Re: Jewish communities of Britain 18th century #general

MBernet@... writes:
2. Would anyone confirm that Daniel Maccabeth a Low Country
[cf. Holland/Netherlands, Belgium, Luxembourg] could have been a
Jew (to me Maccabeth seems obviously Jewish, but I would like to
hear another opinion)?

Was it Maccabee or Macbeth? This was before the time of uniform
spelling, even the same name might be spelled differently each time it
was used. Macabee is a truly Jewish name, but was used rarely after
the Destruction of Jerusalem. The Macabees were great zealots, great
military heroes, but once they accessed power after the events of
Hanukka they were deplorable rulers and execrable High Priests (That is
why the Maccabi books were not included in the Jewish biblical canon.)

The question is especially problematical given that in Great Britain
"the lowlands (aka Lallan) is the Scottish word for the lowlands of Scotland,
essentially between the borders with England to about 10 miles north of
the firths of Clyde and of Forth [Glasgow to Edinburgh). The Lallan area
differs markedly in geography, politics, religion, culture, and language
from the Highlands. The Scottish were very much a separate people >from the
English and were treated with much disdain and discrimination by the English,
something that the Scots I knew in Scotland in the 1950s were still very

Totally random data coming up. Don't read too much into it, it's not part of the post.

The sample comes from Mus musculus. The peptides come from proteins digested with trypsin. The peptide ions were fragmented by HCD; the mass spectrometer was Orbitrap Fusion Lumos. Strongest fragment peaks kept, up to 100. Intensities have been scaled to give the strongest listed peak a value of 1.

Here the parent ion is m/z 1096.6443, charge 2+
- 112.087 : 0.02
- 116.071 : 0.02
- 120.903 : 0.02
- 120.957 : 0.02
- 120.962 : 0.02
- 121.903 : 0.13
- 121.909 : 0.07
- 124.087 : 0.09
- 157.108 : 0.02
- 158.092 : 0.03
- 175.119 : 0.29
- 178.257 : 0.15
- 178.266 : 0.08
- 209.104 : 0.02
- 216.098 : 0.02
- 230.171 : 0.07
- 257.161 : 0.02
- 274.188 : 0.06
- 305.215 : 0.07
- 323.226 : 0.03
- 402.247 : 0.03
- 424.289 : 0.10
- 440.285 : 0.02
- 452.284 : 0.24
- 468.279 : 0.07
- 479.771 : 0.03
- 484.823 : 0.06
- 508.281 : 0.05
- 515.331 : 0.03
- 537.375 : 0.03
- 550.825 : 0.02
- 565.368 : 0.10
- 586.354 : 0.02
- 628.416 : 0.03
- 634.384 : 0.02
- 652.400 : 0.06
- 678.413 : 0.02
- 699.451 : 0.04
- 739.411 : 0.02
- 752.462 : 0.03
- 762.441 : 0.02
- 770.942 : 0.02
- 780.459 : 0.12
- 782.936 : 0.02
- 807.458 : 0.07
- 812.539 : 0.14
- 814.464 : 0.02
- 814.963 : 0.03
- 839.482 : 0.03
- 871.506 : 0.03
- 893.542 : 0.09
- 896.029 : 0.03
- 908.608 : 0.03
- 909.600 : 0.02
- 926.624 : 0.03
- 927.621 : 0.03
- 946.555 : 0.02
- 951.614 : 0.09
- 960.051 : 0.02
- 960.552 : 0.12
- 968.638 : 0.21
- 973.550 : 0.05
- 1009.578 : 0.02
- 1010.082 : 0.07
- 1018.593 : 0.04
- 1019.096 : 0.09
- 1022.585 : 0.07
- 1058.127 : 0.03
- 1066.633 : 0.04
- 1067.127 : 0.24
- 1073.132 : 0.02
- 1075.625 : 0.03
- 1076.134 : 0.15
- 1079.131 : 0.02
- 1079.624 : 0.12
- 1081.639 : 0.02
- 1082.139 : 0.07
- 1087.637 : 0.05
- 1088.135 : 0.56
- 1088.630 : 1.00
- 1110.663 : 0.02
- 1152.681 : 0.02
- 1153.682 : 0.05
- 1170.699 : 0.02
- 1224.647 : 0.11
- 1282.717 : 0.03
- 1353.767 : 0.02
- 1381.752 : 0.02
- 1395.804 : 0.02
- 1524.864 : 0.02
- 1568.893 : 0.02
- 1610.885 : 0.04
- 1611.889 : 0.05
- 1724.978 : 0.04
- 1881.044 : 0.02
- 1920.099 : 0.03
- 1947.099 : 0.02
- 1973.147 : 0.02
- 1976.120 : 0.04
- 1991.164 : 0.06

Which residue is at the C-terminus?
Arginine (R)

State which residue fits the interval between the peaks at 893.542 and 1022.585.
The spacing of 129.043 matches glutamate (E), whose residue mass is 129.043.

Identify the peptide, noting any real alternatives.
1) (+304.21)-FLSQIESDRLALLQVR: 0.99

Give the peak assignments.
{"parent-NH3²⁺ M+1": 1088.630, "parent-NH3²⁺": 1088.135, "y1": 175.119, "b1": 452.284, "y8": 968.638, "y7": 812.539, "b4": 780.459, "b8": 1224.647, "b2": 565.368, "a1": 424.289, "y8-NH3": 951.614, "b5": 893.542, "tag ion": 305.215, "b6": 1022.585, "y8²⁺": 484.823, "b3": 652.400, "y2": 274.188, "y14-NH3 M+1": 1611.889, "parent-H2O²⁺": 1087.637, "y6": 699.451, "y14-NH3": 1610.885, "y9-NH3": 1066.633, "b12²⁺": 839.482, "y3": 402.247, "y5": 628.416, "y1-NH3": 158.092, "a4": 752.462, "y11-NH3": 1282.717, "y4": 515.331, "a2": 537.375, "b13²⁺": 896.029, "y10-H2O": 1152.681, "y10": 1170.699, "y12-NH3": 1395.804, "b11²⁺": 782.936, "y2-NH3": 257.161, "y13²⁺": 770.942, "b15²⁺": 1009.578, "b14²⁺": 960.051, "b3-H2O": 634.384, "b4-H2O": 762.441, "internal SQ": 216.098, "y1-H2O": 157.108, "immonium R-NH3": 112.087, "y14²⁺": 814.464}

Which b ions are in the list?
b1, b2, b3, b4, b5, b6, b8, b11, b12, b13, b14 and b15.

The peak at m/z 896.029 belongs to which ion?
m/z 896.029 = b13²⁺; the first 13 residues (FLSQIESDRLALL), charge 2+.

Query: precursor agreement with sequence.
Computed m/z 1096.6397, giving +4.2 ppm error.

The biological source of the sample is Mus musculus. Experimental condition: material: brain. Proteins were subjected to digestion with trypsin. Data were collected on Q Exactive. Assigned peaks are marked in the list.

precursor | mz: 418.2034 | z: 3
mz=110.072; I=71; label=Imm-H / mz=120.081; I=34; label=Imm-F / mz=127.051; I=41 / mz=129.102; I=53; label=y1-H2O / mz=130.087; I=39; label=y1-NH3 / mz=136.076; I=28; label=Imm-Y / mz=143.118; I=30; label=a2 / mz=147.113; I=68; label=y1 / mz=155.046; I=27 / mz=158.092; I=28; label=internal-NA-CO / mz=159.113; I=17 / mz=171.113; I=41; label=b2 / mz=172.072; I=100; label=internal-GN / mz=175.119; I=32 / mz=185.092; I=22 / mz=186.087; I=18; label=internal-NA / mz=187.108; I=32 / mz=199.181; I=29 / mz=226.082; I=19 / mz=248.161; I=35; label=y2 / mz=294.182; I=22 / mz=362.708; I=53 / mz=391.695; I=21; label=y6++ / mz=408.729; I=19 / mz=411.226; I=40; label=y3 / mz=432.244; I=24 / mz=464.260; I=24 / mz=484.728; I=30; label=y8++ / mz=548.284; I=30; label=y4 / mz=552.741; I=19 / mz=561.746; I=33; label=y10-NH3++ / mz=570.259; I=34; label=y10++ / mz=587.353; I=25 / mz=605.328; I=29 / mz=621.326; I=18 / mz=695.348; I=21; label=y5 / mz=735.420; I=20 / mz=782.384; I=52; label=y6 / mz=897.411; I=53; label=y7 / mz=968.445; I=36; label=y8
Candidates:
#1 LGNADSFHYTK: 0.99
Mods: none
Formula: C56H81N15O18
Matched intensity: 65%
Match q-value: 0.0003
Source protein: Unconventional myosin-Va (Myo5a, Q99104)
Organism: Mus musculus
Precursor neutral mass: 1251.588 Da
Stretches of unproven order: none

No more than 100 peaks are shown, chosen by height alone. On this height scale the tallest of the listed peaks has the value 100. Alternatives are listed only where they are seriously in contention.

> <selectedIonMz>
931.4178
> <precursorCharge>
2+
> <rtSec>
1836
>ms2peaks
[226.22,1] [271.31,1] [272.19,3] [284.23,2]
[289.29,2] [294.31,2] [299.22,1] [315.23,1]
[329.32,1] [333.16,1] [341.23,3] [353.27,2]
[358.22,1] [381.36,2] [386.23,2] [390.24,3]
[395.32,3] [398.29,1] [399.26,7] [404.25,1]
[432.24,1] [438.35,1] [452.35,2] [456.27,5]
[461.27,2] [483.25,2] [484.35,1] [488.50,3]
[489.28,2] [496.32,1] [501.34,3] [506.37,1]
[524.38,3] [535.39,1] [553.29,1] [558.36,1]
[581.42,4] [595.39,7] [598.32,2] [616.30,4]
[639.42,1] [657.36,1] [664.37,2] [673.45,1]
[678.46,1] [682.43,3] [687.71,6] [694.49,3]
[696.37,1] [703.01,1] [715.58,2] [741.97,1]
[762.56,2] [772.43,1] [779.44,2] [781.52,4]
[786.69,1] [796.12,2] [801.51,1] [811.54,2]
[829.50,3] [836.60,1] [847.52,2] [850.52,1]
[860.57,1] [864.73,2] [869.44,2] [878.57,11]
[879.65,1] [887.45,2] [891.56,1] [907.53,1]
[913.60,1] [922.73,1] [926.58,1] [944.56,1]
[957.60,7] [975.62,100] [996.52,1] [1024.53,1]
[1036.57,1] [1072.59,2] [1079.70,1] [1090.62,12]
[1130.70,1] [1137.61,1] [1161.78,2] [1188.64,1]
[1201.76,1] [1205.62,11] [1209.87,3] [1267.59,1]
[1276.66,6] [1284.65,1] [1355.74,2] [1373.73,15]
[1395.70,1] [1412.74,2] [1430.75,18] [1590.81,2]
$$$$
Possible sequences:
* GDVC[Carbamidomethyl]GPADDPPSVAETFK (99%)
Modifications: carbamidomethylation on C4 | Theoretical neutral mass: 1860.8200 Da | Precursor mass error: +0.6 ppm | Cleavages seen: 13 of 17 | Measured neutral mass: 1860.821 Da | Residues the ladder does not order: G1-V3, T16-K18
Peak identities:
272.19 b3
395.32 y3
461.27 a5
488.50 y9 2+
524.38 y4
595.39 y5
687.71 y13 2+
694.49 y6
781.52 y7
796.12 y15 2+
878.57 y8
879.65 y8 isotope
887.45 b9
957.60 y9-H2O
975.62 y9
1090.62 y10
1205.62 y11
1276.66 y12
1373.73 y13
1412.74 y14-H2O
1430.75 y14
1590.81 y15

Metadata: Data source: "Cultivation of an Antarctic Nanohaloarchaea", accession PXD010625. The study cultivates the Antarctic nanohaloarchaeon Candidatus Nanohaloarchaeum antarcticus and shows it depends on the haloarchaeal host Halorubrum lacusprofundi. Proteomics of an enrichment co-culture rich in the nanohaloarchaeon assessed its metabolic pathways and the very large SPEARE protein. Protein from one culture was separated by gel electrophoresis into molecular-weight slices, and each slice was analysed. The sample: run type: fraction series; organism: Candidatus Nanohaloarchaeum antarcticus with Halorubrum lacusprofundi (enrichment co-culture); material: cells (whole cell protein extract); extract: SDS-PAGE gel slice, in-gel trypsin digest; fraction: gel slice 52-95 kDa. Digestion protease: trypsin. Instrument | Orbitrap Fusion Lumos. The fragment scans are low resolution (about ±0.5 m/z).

conscious of. I would assume that an English churchman might genuinely
have been more suspicious of and hostile to a Scottish beggar than a
Jewish schnorrer -- if he could tell the difference.

It would not surprise me if he was in fact a Scotsman pretending to be
a Jew, to draw attention away >from his Scottishness and to reap the rewards
of having changed faith.

3. Could anyone tell me how Torah scrolls arrived to this country?
How did they travel in general? Who was able to carry them in their
travels? A Torah scroll in question is about 250 years old, and
which originated in North Africa.

Torah scrolls frequently traveled long distances. It requires very specific s
skills to write a Torah. Communities would send for Torah scrolls to areas of
expertise, such as Eretz Yisrael, Mesopotamia and Syria. The Torah must be
carried with dignity and in safety. Many try to transport a scroll resting
against one's chest and cradled with an arm, the way it is carried in the
synagogue while taken to and >from the ark. I have never seen a Torah so carried
on a plane to Israel and assume that it might be preferential to carry it as
But certainly it is not impossible to transport a Torah scroll against one's
chest for a trip across the English Channel, which should have taken less than a
day in favorable weather.

Certainly Jews were able to carry many of their Torah scrolls with them
when they were forced to flee >from their countries of residence -- those
and many liturgical and Talmudic texts.

Michael Bernet, New York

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